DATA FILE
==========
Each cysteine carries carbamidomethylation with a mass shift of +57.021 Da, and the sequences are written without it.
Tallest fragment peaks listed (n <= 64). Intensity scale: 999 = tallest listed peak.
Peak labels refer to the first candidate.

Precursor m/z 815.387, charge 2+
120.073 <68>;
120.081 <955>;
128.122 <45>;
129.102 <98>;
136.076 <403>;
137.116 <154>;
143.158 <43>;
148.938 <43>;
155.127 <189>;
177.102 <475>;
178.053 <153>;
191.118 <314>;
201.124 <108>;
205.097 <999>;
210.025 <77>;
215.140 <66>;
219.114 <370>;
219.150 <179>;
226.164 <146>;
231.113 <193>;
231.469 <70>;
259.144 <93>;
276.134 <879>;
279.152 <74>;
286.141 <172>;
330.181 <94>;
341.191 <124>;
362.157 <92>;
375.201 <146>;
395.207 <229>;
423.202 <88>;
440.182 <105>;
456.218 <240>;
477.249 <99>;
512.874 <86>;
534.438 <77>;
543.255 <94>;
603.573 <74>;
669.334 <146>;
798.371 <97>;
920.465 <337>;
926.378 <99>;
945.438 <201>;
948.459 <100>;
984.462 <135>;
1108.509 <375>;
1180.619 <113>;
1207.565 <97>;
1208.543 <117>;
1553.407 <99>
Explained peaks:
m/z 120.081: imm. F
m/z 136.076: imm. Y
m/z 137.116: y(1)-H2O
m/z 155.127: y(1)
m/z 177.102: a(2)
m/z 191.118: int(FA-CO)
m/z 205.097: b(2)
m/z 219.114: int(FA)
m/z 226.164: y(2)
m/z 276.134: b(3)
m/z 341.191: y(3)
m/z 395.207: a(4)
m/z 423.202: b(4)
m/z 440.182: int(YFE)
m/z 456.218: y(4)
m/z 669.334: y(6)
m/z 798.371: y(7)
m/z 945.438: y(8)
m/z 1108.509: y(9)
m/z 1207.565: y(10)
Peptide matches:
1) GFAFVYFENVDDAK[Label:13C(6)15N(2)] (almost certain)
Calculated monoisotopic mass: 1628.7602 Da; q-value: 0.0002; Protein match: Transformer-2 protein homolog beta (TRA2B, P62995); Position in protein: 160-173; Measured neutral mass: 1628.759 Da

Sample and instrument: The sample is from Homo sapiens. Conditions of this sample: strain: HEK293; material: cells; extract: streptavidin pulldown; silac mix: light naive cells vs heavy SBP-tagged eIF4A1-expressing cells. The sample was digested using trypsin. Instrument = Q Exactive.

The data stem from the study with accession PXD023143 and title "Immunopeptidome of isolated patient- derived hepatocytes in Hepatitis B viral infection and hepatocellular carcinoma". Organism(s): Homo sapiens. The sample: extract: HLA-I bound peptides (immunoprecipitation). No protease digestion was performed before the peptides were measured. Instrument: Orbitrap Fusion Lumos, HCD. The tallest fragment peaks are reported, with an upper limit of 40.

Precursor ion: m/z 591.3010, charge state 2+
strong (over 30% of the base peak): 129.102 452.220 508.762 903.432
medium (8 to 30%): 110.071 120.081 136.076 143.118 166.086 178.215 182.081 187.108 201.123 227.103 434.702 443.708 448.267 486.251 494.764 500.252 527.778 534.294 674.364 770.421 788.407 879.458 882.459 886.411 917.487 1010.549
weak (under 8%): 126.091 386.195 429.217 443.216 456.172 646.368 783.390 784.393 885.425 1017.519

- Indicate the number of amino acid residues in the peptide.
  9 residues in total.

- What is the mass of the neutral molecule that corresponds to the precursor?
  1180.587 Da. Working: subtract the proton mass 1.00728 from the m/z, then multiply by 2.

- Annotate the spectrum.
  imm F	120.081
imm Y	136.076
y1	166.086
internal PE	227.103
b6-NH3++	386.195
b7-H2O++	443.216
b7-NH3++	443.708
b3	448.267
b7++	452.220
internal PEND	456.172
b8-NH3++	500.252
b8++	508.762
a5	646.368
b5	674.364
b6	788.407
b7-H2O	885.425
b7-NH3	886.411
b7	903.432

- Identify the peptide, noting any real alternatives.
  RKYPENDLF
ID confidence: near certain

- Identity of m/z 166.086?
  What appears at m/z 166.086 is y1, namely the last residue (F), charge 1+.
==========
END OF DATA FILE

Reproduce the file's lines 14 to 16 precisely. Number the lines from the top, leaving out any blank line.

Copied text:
177.102 <475>;
178.053 <153>;
191.118 <314>;